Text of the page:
Education, Schooling, Learning

I do not like the word education—especially when it is not only confused with but mistaken for learning.  Originally, education in English meant “bringing up.”  That is not identical with schooling.  A man or woman who “has been well brought up” (alas, an almost obsolete phrase nowadays) suggests something about good manners, mental or physical manners, and little or nothing about his or her academic education.  Also, education  may mean something that is definite or complete, whereas learning is both broader and less definite, at least faintly suggesting a process that might be still going on.  We can recognize and speak about an “educational bureaucracy,” while a learning bureaucracy would make no sense at all.  There were scholiasts centuries ago, and scholars even now, but educationists are only a relatively recent, and very American, phenomenon.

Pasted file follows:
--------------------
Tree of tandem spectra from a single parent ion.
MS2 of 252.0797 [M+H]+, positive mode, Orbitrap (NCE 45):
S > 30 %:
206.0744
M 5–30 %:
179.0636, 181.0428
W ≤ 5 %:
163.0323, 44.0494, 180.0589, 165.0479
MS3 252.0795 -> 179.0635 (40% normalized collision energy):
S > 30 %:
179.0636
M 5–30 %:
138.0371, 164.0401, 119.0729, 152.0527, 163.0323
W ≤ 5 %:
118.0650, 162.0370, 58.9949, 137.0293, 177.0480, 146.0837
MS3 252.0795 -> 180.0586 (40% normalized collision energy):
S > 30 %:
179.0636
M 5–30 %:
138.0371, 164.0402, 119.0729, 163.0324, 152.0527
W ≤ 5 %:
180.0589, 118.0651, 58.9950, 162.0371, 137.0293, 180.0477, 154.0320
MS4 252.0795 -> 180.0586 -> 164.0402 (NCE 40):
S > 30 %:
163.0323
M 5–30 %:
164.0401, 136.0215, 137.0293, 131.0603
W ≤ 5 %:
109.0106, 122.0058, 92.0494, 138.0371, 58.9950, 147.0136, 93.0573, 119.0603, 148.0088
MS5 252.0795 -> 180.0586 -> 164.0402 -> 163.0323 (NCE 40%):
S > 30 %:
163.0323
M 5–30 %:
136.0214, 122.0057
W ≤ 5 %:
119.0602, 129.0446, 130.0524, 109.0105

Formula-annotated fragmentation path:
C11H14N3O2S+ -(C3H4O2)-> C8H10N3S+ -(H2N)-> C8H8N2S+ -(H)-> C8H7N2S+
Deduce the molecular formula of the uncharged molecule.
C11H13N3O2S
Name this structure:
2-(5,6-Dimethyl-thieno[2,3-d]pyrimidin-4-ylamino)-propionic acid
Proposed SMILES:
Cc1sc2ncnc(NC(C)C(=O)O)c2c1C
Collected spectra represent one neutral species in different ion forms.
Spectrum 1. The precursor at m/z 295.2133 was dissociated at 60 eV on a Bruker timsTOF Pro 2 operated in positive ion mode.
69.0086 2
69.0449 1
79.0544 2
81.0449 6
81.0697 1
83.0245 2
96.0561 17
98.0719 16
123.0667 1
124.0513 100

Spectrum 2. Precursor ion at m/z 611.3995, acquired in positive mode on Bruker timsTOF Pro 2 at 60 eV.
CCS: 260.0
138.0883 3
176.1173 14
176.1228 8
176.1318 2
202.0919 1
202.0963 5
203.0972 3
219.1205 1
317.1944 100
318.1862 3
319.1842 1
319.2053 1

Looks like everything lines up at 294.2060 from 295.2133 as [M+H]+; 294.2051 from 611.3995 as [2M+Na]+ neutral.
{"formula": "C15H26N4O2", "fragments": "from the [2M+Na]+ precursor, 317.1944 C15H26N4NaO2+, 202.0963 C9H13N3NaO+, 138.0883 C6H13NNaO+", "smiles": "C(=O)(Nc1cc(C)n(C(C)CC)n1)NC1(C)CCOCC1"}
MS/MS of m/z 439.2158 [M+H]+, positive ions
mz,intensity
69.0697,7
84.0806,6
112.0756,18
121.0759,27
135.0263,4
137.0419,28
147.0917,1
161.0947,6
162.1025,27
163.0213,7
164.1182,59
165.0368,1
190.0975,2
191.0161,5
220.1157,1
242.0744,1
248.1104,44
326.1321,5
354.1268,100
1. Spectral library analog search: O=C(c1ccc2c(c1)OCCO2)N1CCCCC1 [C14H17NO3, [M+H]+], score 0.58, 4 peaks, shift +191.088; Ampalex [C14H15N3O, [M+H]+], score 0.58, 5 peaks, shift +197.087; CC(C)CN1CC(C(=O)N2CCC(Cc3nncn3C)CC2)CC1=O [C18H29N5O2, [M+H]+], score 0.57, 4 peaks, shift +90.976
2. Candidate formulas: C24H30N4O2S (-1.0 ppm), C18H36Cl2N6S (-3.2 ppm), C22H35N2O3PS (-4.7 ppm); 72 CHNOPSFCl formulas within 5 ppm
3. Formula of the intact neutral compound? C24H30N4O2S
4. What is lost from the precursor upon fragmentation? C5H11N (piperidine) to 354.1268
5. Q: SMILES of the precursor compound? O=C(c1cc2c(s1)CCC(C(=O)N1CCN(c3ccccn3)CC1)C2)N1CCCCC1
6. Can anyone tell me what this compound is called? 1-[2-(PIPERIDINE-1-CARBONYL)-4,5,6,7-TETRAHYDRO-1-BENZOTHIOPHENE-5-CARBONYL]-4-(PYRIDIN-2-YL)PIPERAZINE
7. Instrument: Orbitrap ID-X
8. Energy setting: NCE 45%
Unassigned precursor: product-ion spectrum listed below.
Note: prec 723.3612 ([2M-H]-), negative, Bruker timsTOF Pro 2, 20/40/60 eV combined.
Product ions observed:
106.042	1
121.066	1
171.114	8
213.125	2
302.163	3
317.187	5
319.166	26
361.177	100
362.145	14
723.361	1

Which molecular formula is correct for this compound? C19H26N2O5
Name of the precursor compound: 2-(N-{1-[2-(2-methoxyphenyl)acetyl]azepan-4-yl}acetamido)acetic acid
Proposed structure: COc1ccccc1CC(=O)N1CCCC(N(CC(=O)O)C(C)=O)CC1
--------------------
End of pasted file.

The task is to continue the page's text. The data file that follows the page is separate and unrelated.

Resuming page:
I cannot say much about education at present, for the main reason that I retired (more precisely: I was forced to retire) from college teaching now more than six years ago.  But I have taught in American colleges (and here and there, also elsewhere) for exactly 50 years, half of a century.  My memories may be like slices of Swiss cheese, but, apart from the holes, there may still be enough of them to construct a fondue,...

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